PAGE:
Coach of the Year - Frank Vogel, Indiana Pacers

As a well-travelled assistant and video coordinator of the NBA's coaching ranks, Frank Vogel's comparatively brief stint as the coach and schematic architect for the Indiana Pacers has been synonymous with two words - 'defense', and 'playoffs'. A two and a half year window on the job has seen Vogel lead Indiana to three straight playoffs, steadily increase their win total, and firmly affix themselves as the league's stingiest defensive output. According to NBA.com/stats, Vogel's Pacers held opponents to a mind blowing 42.0% field goal percentage, while conceding a pace setting (again, no pun intended) average of 90.7 points per game. The metrics overwhelmingly measure up well for Indiana, who also affirmed their status as the preeminent rebounding roster in the NBA in 2012-13. More specifically, Vogel combatted Danny Granger's season-ending knee injury outstandingly, masterminding a five man unit of George Hill, first-time starter Lance Stephenson, Paul George, David West, and Roy Hibbert, that bore the heavy onus of 19 minutes per game playing together, and was predominantly responsible for the team's dominance on the defensive end.

The team from the Hoosier state was able to capitalise on the absence of Derrick Rose from a key division rival, claim 49 victories, and clinch the Central Division championship for the first time since 2004. Expect Vogel, the New Jersey native, to once again lean on the devastating defensive one-two punch of Paul George and Roy Hibbert, the pair who enjoyed a +/- of +7.5 points per 48mins, and swallowed approximately 74.5% of the team's high defensive rebound totals while playing together. In the 33 month period since Frank Vogel rose to the lead role, everything for Indiana has been incremental - wins, internal player development, defensive adjustments, rotational changes - all while subtly and sneakily rounding out the roster. Adhering to the recent successes and simplicity of this equation could be the path to a bump in the standings, and a necessary step toward formal, league-wide recognition for Vogel's vintage style and coaching vernacular.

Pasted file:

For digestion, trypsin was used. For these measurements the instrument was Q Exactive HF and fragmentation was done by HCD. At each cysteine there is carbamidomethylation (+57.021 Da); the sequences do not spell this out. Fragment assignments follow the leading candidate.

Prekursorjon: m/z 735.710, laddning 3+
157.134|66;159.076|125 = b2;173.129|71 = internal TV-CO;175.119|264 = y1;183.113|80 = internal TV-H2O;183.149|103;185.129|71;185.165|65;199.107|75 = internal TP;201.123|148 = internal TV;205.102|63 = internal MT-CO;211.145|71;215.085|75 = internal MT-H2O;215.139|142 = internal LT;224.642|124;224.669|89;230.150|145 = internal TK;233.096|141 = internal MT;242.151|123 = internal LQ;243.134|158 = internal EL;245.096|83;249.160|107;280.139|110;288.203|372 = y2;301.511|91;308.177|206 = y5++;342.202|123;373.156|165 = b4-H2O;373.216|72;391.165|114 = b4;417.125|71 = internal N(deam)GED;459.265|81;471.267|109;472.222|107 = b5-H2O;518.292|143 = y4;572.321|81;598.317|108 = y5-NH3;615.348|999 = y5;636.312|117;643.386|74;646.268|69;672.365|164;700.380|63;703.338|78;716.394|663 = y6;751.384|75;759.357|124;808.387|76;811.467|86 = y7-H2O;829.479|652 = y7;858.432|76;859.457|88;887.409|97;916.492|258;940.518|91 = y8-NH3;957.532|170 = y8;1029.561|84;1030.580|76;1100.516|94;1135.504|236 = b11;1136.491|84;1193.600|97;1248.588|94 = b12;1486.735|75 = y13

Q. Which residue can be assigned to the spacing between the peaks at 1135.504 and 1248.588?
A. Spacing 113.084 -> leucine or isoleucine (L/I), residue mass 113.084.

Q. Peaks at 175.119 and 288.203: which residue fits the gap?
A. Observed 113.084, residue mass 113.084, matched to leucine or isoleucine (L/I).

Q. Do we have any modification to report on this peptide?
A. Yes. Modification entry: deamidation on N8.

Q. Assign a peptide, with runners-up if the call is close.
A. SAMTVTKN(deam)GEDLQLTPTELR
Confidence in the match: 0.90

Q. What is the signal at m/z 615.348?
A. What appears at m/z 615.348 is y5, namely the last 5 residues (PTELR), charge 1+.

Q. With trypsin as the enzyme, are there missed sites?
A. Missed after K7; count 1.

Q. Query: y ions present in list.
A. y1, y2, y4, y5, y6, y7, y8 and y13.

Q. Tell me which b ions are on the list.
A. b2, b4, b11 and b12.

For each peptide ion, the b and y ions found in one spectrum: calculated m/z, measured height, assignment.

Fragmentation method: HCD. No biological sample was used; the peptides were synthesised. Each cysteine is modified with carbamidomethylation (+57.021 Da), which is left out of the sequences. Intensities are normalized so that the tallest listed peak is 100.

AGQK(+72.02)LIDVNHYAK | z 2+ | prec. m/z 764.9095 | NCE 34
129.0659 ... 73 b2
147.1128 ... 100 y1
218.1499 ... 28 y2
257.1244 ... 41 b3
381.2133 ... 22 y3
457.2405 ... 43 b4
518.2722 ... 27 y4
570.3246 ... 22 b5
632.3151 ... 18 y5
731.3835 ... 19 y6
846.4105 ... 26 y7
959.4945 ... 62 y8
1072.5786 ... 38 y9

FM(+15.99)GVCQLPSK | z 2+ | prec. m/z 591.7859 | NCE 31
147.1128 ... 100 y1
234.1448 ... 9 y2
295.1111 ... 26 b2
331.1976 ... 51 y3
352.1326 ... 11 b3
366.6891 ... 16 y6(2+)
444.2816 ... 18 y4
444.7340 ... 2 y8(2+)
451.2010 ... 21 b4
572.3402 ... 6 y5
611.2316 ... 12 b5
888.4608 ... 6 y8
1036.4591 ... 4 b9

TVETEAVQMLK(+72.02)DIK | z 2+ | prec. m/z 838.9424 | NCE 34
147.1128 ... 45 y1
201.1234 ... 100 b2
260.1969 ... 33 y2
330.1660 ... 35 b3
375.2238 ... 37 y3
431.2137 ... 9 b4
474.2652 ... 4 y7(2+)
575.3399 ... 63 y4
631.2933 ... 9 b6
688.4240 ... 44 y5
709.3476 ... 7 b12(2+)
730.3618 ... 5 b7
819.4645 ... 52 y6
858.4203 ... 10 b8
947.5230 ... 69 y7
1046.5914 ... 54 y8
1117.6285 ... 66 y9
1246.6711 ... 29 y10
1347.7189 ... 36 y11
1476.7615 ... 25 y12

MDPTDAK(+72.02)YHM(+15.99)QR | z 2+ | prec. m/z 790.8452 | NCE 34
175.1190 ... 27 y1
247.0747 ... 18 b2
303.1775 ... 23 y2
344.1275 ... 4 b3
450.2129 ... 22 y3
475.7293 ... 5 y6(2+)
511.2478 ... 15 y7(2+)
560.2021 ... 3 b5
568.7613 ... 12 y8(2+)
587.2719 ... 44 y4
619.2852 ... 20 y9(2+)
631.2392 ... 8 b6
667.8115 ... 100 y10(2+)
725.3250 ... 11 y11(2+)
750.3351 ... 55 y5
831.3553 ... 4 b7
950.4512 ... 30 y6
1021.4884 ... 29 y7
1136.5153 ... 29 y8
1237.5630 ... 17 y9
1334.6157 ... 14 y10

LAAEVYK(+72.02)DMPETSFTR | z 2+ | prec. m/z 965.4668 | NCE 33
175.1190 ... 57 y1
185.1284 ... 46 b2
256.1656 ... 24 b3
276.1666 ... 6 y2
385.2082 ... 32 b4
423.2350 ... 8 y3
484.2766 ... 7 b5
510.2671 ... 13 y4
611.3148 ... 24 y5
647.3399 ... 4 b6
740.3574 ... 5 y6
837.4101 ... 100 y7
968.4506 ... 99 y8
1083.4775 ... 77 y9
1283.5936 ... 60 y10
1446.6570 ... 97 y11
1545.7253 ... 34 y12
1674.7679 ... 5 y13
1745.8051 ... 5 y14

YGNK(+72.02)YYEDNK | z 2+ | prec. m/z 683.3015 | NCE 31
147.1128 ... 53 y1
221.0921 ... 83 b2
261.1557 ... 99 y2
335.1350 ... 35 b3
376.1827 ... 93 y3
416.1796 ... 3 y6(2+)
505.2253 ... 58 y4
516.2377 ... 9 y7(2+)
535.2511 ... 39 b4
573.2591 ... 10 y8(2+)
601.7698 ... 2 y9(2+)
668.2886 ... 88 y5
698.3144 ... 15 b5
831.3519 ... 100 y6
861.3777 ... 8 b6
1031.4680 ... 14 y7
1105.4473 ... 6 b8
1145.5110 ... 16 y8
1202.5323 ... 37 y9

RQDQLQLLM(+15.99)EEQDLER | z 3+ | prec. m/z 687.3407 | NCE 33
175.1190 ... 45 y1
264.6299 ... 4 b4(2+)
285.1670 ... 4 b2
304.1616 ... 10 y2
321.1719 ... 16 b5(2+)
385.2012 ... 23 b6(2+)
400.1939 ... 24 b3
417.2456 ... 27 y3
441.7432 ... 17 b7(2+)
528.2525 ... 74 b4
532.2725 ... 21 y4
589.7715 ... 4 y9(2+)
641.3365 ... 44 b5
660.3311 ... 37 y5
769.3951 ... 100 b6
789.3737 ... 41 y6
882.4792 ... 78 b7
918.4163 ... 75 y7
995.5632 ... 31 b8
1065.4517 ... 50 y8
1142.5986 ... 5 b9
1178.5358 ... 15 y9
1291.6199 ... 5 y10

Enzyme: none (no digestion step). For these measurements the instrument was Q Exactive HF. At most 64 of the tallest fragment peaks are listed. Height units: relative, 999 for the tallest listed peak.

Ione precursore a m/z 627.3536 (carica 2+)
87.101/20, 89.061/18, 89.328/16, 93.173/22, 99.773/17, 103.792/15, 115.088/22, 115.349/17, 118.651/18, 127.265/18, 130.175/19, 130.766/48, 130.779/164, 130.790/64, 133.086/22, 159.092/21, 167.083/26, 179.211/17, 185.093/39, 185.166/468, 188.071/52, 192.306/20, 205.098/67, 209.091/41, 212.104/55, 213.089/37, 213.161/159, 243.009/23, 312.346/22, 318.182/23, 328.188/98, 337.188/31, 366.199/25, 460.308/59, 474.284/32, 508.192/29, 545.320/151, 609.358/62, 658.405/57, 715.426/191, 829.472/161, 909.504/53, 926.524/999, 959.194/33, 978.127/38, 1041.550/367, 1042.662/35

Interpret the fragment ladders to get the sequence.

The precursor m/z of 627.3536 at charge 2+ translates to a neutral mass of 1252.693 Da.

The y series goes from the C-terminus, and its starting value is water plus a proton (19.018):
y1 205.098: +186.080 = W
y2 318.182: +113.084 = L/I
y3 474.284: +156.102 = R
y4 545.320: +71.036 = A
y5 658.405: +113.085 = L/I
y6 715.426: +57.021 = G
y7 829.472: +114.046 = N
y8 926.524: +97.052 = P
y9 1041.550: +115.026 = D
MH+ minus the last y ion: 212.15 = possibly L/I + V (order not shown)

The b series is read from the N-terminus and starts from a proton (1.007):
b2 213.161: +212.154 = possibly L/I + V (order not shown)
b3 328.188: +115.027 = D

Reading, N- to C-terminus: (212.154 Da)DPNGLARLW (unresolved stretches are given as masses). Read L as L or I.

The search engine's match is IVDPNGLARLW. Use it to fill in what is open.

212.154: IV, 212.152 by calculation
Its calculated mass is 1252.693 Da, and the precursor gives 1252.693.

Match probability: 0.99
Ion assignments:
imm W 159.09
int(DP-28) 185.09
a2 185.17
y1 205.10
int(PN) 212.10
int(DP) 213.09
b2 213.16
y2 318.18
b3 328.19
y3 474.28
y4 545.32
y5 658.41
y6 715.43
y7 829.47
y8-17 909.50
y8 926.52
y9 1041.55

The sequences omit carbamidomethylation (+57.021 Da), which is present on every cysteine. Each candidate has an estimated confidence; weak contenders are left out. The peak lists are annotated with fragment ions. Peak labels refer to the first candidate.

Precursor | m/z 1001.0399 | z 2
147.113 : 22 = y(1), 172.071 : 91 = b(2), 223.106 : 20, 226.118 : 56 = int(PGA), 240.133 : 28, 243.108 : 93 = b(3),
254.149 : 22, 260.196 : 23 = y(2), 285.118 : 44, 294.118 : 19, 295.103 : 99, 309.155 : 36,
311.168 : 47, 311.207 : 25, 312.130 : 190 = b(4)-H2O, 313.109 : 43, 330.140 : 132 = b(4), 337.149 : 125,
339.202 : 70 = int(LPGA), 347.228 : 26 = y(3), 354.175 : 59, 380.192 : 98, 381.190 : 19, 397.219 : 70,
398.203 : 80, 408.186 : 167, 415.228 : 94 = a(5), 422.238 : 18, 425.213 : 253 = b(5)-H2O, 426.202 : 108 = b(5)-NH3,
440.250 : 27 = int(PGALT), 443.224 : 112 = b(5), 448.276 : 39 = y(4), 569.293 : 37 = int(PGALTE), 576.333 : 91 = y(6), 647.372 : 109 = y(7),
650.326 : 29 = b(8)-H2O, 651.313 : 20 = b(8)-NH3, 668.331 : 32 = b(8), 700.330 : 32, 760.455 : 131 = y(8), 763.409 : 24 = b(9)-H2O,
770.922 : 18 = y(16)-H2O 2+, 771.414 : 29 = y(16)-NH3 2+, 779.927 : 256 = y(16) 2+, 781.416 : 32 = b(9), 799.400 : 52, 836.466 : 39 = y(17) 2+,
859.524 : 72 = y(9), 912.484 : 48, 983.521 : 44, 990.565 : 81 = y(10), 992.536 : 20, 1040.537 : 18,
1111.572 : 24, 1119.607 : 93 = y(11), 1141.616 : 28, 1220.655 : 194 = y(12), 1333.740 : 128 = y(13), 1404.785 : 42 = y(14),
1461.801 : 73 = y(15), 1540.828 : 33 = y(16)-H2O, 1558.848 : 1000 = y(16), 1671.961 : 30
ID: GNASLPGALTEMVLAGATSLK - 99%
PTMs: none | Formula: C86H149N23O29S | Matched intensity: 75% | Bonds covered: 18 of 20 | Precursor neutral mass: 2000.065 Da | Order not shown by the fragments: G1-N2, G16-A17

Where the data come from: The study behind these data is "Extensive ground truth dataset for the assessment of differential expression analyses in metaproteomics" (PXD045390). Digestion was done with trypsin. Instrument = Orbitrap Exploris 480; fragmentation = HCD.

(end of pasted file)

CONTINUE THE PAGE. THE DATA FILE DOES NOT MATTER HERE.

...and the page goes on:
Defensive Player of the Year - LeBron James, Miami Heat

What can one say that hasn't already been penned? James, fresh from the Heat's royal heist of the 2013 NBA Championship, is the holder of four regular season MVP's, two consecutive NBA championships and NBA Finals MVP's, and two Olympic Gold Medals. Having featured on five All-Defensive teams, there stands a single, esteemed, elusive honour for the man so regularly thrust into historically comparative debates in the mainstream media - a Defensive Player of the Year award. Aside from the absurdity of '1 on 1'-style debates and frivolous comparisons, the lone, dusty shelf in LeBron James' trophy cabinet is being maintained for future DPOY recognition, the solitary prize that distinguishes the astute and obsessively competitive James from the career of Michael Jordan (DPOY in 1987-88). In addition to amassing 1.7 steals and 0.9 blocks per game and intimidating opposing perimeter players on a nightly basis, James recorded a net rating (Offensive Rating - Defensive Rating) +14.1, while solidifying a 20.8% defensive rebounding percentage. This consistency of effort was enough to earn the MVP eighteen first-placed votes and a second overall finish in last year's DPOY ballot, an outcome that will only require stability and perhaps a minor uptick in the volume of his frightening defensive presence in order to push him over the top in the category. Moreover, in game situations identified by league statisticians as 'clutch' - in this instance, +/- 5pts with 1min remaining - LeBron's net rating, as measured per 100 possessions, skyrocketed to an astonishing +48.6. On the eve of a season with a running storyline of a quest for a third straight championship (and possibly a third MVP in as many years), LeBron James has the capacity to cement his legacy, and attach the moniker of 'LeBron James, 2013-14' to the folklore of the NBA's greatest ever individual seasons.

Most Valuable Player - Kevin Durant, Oklahoma City Thunder